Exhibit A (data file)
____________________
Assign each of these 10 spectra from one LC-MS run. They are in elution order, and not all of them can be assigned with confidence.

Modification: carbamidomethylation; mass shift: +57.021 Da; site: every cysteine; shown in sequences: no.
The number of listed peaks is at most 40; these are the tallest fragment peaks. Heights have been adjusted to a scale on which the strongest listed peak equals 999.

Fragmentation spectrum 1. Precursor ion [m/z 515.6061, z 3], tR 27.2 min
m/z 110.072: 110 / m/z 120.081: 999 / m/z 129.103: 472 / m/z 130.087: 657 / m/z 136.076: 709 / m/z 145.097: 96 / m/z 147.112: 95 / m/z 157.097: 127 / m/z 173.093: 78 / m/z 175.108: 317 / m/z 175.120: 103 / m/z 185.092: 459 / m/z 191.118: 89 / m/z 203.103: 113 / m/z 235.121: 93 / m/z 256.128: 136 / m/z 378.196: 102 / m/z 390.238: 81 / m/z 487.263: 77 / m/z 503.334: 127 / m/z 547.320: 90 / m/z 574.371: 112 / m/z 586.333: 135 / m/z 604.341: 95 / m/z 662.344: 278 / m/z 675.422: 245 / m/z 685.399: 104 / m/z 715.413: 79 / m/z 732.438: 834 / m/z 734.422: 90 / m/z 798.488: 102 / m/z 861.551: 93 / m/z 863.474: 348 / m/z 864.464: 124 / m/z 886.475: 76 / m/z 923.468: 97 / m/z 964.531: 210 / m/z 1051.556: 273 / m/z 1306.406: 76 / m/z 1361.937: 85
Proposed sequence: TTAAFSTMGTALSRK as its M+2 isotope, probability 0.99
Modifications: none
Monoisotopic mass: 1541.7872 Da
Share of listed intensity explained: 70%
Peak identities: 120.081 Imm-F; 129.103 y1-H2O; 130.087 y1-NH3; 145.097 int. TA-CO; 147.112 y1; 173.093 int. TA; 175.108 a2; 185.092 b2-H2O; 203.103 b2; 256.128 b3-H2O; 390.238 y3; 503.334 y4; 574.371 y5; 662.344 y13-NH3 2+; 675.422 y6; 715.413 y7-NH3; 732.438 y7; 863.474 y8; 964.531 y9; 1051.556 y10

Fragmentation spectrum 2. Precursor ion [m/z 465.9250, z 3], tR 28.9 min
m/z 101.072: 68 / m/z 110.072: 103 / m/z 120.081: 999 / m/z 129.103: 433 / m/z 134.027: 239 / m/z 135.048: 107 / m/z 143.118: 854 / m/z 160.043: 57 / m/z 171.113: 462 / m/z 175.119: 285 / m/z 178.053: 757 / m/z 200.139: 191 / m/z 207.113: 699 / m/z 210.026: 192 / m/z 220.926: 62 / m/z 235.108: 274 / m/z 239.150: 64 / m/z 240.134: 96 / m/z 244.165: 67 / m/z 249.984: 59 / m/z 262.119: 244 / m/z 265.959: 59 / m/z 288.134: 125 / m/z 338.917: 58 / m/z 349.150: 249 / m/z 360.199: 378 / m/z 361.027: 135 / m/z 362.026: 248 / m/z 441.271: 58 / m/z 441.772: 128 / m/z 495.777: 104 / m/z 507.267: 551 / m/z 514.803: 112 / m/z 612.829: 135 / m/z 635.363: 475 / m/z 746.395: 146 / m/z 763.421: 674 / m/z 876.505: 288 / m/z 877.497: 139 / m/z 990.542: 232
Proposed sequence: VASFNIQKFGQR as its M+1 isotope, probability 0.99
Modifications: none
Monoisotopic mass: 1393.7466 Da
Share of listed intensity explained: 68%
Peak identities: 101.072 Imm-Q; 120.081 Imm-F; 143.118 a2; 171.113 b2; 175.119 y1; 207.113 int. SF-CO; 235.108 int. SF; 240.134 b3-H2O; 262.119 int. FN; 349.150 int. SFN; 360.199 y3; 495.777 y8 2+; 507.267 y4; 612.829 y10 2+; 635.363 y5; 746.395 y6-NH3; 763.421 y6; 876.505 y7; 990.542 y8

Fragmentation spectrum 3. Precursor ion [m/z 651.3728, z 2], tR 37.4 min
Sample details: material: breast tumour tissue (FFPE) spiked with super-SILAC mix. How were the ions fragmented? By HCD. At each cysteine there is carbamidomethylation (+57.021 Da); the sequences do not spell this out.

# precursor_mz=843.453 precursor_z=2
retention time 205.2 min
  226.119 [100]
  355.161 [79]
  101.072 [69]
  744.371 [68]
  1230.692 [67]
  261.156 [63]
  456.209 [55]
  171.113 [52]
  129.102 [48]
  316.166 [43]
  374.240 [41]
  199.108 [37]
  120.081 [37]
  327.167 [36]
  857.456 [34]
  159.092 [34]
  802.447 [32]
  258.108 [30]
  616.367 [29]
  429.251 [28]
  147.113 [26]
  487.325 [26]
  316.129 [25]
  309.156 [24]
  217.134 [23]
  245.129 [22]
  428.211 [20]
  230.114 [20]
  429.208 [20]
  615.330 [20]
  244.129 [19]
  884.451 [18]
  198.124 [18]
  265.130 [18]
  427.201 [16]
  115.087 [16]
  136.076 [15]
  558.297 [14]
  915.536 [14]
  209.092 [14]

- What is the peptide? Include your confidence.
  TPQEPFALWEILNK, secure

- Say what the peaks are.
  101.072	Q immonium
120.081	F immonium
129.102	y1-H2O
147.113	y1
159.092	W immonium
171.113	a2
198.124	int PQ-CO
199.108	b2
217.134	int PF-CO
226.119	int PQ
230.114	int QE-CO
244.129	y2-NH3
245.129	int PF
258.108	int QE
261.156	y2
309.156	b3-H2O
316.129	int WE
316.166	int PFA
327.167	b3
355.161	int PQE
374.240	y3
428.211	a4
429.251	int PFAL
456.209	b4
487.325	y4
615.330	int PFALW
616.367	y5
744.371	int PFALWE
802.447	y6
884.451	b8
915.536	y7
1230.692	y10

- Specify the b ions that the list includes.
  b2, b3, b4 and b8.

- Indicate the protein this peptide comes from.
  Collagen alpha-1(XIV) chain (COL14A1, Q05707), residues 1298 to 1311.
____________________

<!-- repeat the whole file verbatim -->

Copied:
Assign each of these 10 spectra from one LC-MS run. They are in elution order, and not all of them can be assigned with confidence.

Modification: carbamidomethylation; mass shift: +57.021 Da; site: every cysteine; shown in sequences: no.
The number of listed peaks is at most 40; these are the tallest fragment peaks. Heights have been adjusted to a scale on which the strongest listed peak equals 999.

Fragmentation spectrum 1. Precursor ion [m/z 515.6061, z 3], tR 27.2 min
m/z 110.072: 110 / m/z 120.081: 999 / m/z 129.103: 472 / m/z 130.087: 657 / m/z 136.076: 709 / m/z 145.097: 96 / m/z 147.112: 95 / m/z 157.097: 127 / m/z 173.093: 78 / m/z 175.108: 317 / m/z 175.120: 103 / m/z 185.092: 459 / m/z 191.118: 89 / m/z 203.103: 113 / m/z 235.121: 93 / m/z 256.128: 136 / m/z 378.196: 102 / m/z 390.238: 81 / m/z 487.263: 77 / m/z 503.334: 127 / m/z 547.320: 90 / m/z 574.371: 112 / m/z 586.333: 135 / m/z 604.341: 95 / m/z 662.344: 278 / m/z 675.422: 245 / m/z 685.399: 104 / m/z 715.413: 79 / m/z 732.438: 834 / m/z 734.422: 90 / m/z 798.488: 102 / m/z 861.551: 93 / m/z 863.474: 348 / m/z 864.464: 124 / m/z 886.475: 76 / m/z 923.468: 97 / m/z 964.531: 210 / m/z 1051.556: 273 / m/z 1306.406: 76 / m/z 1361.937: 85
Proposed sequence: TTAAFSTMGTALSRK as its M+2 isotope, probability 0.99
Modifications: none
Monoisotopic mass: 1541.7872 Da
Share of listed intensity explained: 70%
Peak identities: 120.081 Imm-F; 129.103 y1-H2O; 130.087 y1-NH3; 145.097 int. TA-CO; 147.112 y1; 173.093 int. TA; 175.108 a2; 185.092 b2-H2O; 203.103 b2; 256.128 b3-H2O; 390.238 y3; 503.334 y4; 574.371 y5; 662.344 y13-NH3 2+; 675.422 y6; 715.413 y7-NH3; 732.438 y7; 863.474 y8; 964.531 y9; 1051.556 y10

Fragmentation spectrum 2. Precursor ion [m/z 465.9250, z 3], tR 28.9 min
m/z 101.072: 68 / m/z 110.072: 103 / m/z 120.081: 999 / m/z 129.103: 433 / m/z 134.027: 239 / m/z 135.048: 107 / m/z 143.118: 854 / m/z 160.043: 57 / m/z 171.113: 462 / m/z 175.119: 285 / m/z 178.053: 757 / m/z 200.139: 191 / m/z 207.113: 699 / m/z 210.026: 192 / m/z 220.926: 62 / m/z 235.108: 274 / m/z 239.150: 64 / m/z 240.134: 96 / m/z 244.165: 67 / m/z 249.984: 59 / m/z 262.119: 244 / m/z 265.959: 59 / m/z 288.134: 125 / m/z 338.917: 58 / m/z 349.150: 249 / m/z 360.199: 378 / m/z 361.027: 135 / m/z 362.026: 248 / m/z 441.271: 58 / m/z 441.772: 128 / m/z 495.777: 104 / m/z 507.267: 551 / m/z 514.803: 112 / m/z 612.829: 135 / m/z 635.363: 475 / m/z 746.395: 146 / m/z 763.421: 674 / m/z 876.505: 288 / m/z 877.497: 139 / m/z 990.542: 232
Proposed sequence: VASFNIQKFGQR as its M+1 isotope, probability 0.99
Modifications: none
Monoisotopic mass: 1393.7466 Da
Share of listed intensity explained: 68%
Peak identities: 101.072 Imm-Q; 120.081 Imm-F; 143.118 a2; 171.113 b2; 175.119 y1; 207.113 int. SF-CO; 235.108 int. SF; 240.134 b3-H2O; 262.119 int. FN; 349.150 int. SFN; 360.199 y3; 495.777 y8 2+; 507.267 y4; 612.829 y10 2+; 635.363 y5; 746.395 y6-NH3; 763.421 y6; 876.505 y7; 990.542 y8

Fragmentation spectrum 3. Precursor ion [m/z 651.3728, z 2], tR 37.4 min
Sample details: material: breast tumour tissue (FFPE) spiked with super-SILAC mix. How were the ions fragmented? By HCD. At each cysteine there is carbamidomethylation (+57.021 Da); the sequences do not spell this out.

# precursor_mz=843.453 precursor_z=2
retention time 205.2 min
  226.119 [100]
  355.161 [79]
  101.072 [69]
  744.371 [68]
  1230.692 [67]
  261.156 [63]
  456.209 [55]
  171.113 [52]
  129.102 [48]
  316.166 [43]
  374.240 [41]
  199.108 [37]
  120.081 [37]
  327.167 [36]
  857.456 [34]
  159.092 [34]
  802.447 [32]
  258.108 [30]
  616.367 [29]
  429.251 [28]
  147.113 [26]
  487.325 [26]
  316.129 [25]
  309.156 [24]
  217.134 [23]
  245.129 [22]
  428.211 [20]
  230.114 [20]
  429.208 [20]
  615.330 [20]
  244.129 [19]
  884.451 [18]
  198.124 [18]
  265.130 [18]
  427.201 [16]
  115.087 [16]
  136.076 [15]
  558.297 [14]
  915.536 [14]
  209.092 [14]

- What is the peptide? Include your confidence.
  TPQEPFALWEILNK, secure

- Say what the peaks are.
  101.072	Q immonium
120.081	F immonium
129.102	y1-H2O
147.113	y1
159.092	W immonium
171.113	a2
198.124	int PQ-CO
199.108	b2
217.134	int PF-CO
226.119	int PQ
230.114	int QE-CO
244.129	y2-NH3
245.129	int PF
258.108	int QE
261.156	y2
309.156	b3-H2O
316.129	int WE
316.166	int PFA
327.167	b3
355.161	int PQE
374.240	y3
428.211	a4
429.251	int PFAL
456.209	b4
487.325	y4
615.330	int PFALW
616.367	y5
744.371	int PFALWE
802.447	y6
884.451	b8
915.536	y7
1230.692	y10

- Specify the b ions that the list includes.
  b2, b3, b4 and b8.

- Indicate the protein this peptide comes from.
  Collagen alpha-1(XIV) chain (COL14A1, Q05707), residues 1298 to 1311.